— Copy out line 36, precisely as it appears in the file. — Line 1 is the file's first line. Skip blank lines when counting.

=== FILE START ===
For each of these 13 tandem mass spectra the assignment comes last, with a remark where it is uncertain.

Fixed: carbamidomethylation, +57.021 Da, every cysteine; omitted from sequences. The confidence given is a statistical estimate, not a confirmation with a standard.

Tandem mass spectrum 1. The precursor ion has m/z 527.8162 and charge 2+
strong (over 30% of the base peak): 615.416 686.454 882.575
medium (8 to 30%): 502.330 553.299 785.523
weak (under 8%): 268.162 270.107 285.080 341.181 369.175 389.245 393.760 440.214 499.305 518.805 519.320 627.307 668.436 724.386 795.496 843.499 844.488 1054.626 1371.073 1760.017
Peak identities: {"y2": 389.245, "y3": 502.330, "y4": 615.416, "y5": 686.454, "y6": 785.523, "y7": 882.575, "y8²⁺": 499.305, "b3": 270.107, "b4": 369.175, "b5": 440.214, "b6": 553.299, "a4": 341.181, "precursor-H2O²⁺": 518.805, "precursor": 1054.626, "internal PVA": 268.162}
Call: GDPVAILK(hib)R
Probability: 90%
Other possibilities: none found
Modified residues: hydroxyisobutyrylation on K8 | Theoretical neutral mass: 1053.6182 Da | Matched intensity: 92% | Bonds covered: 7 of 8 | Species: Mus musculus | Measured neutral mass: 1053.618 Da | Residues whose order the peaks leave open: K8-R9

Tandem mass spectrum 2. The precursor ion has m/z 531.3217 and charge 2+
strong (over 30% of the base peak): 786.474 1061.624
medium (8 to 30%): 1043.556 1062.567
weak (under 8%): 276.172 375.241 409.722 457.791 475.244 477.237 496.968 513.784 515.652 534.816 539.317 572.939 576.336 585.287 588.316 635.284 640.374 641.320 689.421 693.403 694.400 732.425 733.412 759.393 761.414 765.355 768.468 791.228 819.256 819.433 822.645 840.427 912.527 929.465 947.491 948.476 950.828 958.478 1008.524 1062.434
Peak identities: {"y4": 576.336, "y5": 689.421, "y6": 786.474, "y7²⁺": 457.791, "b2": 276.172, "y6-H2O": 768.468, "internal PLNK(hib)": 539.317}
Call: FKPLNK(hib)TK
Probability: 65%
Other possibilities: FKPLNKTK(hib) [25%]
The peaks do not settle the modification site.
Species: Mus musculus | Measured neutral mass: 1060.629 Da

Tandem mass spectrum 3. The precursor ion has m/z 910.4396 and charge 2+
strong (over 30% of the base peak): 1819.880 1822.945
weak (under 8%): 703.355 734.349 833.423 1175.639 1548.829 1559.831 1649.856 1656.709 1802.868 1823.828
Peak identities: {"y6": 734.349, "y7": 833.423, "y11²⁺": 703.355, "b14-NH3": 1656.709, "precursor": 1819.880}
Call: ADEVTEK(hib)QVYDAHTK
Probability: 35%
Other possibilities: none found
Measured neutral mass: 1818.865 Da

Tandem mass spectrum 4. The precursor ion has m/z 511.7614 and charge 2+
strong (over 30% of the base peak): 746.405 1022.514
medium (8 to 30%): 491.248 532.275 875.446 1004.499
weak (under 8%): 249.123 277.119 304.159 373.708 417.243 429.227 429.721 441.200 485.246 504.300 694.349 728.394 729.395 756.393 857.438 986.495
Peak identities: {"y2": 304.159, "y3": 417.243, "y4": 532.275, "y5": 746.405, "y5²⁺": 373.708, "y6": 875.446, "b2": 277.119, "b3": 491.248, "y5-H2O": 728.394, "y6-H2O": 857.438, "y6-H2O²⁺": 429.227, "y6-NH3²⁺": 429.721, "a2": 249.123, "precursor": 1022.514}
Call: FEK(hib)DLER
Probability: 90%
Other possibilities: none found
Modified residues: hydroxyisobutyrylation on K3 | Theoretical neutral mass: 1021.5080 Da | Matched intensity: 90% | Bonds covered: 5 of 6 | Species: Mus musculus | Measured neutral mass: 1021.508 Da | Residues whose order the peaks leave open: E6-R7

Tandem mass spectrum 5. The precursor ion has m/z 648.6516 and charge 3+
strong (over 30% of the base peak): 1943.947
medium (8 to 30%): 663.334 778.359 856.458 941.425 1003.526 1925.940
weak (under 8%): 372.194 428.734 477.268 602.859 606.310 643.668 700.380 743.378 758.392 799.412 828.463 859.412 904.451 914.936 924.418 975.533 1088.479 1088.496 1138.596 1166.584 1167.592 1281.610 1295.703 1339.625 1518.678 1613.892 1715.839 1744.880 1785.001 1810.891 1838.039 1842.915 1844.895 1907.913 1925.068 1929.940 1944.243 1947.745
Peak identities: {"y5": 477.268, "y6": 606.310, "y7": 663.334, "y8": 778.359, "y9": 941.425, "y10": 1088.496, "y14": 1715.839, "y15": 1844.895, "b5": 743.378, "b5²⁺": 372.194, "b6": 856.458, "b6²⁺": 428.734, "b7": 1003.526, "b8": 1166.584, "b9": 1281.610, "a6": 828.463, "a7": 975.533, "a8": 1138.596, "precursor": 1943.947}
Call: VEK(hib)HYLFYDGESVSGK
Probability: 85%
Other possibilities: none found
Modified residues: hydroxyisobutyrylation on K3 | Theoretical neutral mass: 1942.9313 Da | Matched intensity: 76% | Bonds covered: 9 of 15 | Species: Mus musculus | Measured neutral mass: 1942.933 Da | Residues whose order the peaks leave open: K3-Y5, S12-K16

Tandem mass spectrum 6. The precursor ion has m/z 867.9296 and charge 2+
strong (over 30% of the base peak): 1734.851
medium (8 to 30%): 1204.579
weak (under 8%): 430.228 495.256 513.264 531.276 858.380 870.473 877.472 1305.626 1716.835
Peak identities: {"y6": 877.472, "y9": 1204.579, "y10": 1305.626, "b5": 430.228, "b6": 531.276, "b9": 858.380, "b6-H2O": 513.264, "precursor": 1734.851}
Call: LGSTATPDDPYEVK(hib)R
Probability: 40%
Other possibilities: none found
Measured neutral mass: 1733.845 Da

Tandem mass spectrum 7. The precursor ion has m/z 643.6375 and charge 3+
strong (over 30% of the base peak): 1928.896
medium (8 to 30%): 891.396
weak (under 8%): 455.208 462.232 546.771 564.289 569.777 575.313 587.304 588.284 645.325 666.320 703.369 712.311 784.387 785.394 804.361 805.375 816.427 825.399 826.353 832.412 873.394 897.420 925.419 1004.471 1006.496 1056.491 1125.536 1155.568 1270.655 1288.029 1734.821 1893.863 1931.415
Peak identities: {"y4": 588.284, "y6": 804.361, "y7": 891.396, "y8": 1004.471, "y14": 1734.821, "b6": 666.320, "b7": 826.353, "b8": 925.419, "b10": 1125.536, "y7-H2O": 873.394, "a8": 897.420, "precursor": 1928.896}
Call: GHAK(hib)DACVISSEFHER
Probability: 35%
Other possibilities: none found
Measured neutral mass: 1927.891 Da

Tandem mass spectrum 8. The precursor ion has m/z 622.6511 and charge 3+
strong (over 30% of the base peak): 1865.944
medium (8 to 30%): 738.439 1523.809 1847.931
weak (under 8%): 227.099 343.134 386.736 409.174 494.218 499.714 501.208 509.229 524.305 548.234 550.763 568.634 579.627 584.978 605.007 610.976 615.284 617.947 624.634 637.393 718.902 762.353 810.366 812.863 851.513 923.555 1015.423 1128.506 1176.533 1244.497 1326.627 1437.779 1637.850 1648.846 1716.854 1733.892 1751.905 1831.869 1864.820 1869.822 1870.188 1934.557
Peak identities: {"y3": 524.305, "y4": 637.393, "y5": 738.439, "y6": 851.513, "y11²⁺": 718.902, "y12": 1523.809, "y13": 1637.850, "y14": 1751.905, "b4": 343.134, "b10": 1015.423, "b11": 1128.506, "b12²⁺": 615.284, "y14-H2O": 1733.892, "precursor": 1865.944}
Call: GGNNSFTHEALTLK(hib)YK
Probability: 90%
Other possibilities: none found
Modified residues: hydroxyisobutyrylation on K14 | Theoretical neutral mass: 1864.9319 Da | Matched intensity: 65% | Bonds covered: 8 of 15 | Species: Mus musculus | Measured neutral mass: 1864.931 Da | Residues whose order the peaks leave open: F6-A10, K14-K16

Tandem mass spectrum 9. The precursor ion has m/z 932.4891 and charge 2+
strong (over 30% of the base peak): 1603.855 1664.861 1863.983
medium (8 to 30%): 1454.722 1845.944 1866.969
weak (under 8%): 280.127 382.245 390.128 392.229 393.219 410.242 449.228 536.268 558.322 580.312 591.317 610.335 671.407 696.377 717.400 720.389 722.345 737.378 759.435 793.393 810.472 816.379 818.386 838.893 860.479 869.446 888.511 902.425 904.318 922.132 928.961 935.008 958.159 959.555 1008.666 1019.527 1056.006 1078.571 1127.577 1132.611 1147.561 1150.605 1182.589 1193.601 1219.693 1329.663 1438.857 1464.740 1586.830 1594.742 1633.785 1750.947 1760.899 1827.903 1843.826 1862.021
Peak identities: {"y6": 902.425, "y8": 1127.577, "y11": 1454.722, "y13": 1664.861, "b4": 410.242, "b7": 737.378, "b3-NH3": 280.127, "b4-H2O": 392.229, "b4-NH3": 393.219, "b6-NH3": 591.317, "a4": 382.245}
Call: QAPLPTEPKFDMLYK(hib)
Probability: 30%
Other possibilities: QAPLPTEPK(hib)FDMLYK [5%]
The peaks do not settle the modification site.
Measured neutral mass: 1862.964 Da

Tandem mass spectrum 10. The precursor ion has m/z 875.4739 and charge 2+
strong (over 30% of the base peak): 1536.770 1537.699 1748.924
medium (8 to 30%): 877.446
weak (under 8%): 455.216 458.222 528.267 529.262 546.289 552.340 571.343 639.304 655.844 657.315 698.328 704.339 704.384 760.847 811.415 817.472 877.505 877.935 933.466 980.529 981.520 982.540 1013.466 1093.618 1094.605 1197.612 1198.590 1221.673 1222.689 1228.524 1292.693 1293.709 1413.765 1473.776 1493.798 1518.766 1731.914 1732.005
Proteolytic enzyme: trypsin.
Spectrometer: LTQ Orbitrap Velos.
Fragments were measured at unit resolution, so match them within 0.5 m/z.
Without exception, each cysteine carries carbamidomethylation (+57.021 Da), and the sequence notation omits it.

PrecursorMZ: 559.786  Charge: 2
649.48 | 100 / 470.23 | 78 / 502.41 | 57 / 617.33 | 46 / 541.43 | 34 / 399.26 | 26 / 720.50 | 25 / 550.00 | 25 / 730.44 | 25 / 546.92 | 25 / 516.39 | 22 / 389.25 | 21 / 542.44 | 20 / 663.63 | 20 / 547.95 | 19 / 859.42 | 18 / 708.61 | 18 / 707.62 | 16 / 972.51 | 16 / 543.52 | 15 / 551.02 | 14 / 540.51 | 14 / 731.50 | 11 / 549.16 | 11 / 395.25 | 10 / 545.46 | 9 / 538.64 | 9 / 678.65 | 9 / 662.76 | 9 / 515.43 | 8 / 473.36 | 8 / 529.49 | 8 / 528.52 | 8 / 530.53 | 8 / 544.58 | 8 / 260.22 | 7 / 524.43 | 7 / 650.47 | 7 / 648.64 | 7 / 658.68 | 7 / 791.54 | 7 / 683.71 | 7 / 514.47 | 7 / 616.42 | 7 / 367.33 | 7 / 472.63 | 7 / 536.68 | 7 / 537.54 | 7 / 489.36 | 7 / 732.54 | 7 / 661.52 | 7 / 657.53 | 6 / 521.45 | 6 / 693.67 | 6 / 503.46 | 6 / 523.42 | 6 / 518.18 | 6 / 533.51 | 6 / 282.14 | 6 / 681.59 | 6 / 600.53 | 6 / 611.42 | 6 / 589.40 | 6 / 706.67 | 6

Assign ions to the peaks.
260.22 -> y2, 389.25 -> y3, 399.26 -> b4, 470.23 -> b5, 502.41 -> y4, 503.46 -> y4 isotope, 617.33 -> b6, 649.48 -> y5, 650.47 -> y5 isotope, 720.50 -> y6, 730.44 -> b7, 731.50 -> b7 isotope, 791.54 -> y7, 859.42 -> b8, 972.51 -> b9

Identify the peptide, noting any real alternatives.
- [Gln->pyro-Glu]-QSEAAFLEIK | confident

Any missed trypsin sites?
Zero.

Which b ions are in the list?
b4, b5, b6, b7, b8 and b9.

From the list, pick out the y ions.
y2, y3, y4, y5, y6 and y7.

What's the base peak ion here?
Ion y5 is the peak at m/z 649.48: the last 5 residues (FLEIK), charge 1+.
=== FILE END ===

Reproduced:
Probability: 90%